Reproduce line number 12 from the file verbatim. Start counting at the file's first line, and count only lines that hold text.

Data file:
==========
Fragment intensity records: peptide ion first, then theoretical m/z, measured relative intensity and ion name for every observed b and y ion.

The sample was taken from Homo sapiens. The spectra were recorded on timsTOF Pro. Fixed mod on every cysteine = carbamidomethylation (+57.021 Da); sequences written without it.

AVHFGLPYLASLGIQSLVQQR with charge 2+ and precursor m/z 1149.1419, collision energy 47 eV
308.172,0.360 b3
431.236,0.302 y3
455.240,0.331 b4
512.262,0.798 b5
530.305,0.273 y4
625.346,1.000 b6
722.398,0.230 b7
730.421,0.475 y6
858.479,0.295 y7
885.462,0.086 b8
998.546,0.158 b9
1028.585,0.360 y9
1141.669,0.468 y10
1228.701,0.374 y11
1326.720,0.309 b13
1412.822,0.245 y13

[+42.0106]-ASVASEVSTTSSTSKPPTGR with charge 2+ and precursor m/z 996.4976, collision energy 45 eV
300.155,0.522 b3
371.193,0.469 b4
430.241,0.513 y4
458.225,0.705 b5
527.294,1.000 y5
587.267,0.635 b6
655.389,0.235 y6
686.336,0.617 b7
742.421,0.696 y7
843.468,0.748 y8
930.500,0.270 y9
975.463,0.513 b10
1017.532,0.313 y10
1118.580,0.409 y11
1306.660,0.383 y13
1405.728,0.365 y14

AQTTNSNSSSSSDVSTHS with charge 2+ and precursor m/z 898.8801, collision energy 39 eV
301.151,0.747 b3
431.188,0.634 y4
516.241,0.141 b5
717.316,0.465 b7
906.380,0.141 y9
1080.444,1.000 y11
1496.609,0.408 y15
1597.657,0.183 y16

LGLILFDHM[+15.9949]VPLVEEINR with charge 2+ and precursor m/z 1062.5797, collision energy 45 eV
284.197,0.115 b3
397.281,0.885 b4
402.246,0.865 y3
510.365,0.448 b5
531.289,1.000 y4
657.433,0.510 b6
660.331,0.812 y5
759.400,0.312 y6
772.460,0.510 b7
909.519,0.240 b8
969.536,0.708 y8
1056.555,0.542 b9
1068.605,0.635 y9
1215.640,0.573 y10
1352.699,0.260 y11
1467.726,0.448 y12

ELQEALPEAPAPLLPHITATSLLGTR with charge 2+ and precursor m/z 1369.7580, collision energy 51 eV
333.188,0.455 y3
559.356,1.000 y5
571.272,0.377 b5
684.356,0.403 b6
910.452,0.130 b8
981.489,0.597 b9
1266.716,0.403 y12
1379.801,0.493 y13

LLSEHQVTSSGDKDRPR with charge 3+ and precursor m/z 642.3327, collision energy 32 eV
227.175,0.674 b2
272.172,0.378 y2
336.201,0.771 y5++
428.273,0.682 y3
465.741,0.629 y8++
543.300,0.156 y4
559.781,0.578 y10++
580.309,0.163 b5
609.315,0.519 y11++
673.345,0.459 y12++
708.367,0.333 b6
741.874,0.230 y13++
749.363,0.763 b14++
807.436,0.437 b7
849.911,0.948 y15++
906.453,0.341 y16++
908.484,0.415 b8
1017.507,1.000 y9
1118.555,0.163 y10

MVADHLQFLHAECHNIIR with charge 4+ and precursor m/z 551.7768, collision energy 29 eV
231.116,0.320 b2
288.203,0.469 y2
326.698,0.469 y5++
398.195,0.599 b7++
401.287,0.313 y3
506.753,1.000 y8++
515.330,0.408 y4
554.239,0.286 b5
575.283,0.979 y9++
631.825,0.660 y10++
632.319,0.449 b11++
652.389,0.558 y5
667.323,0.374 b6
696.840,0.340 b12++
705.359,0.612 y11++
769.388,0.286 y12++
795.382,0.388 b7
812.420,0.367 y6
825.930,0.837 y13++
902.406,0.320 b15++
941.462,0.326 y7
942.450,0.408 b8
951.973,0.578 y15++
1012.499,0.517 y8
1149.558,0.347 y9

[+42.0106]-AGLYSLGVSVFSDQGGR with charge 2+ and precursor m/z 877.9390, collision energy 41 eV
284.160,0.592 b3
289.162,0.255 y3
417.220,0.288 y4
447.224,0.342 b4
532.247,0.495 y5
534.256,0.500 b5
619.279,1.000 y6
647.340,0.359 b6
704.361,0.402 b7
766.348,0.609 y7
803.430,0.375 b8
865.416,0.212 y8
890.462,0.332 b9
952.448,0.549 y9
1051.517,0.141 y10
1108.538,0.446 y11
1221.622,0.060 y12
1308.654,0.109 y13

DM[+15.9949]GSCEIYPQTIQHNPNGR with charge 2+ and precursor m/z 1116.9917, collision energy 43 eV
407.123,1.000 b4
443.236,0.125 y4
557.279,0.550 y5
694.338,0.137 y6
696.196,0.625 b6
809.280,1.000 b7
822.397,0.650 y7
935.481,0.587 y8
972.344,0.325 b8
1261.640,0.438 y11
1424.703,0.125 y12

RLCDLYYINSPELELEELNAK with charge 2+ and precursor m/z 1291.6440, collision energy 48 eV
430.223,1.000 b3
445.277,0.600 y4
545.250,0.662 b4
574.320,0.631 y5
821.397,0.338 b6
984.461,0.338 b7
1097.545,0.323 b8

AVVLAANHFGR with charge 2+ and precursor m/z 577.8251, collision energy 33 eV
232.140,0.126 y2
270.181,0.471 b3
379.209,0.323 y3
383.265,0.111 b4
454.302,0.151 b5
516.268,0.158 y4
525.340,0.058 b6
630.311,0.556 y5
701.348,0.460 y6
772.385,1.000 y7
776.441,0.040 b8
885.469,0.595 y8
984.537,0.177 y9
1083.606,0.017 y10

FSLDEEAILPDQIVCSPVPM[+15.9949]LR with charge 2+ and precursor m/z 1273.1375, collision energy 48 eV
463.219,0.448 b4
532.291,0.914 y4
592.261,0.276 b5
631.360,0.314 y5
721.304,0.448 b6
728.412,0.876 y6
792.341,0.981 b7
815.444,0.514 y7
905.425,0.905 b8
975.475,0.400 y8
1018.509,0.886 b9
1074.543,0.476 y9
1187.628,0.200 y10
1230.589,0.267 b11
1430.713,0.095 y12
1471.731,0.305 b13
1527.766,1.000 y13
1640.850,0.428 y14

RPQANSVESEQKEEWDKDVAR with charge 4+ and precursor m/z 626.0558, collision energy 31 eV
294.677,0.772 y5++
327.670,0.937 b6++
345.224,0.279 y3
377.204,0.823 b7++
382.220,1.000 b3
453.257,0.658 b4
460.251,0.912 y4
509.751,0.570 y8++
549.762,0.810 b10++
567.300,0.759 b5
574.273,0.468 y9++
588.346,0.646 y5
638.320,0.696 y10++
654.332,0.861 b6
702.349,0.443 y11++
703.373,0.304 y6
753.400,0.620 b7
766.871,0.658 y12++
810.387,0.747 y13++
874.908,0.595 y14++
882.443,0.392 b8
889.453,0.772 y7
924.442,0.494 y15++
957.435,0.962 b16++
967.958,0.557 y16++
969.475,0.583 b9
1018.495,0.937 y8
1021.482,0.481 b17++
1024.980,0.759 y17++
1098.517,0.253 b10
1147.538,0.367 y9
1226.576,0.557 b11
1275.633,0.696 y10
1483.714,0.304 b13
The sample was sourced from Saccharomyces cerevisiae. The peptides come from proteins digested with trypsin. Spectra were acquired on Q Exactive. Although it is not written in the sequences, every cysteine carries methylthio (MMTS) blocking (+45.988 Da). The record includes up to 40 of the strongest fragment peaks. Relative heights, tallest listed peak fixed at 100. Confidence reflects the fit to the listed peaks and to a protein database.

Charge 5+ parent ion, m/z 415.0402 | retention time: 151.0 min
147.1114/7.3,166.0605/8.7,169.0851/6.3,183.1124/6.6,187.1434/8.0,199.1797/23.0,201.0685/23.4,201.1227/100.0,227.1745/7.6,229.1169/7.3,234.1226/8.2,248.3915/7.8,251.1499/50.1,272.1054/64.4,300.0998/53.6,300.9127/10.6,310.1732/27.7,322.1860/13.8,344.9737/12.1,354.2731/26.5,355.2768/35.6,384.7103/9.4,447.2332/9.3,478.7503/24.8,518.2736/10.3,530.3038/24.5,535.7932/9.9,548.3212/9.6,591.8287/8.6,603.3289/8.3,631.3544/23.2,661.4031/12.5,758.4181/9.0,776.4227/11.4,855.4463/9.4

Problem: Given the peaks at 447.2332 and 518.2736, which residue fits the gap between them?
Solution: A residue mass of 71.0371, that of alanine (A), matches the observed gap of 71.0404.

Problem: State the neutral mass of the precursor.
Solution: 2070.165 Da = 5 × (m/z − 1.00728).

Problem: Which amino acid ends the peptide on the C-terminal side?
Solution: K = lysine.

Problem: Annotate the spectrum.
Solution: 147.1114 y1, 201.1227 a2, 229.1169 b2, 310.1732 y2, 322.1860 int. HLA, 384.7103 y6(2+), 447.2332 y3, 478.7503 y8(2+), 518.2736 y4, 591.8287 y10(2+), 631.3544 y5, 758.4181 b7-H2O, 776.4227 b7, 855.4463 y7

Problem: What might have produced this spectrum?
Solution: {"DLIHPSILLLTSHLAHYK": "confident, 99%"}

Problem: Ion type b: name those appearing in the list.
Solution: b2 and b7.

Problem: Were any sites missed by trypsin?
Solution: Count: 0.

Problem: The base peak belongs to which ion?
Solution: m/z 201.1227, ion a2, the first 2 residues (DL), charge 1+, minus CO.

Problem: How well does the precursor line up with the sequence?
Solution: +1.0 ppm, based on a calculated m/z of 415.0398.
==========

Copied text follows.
858.479,0.295 y7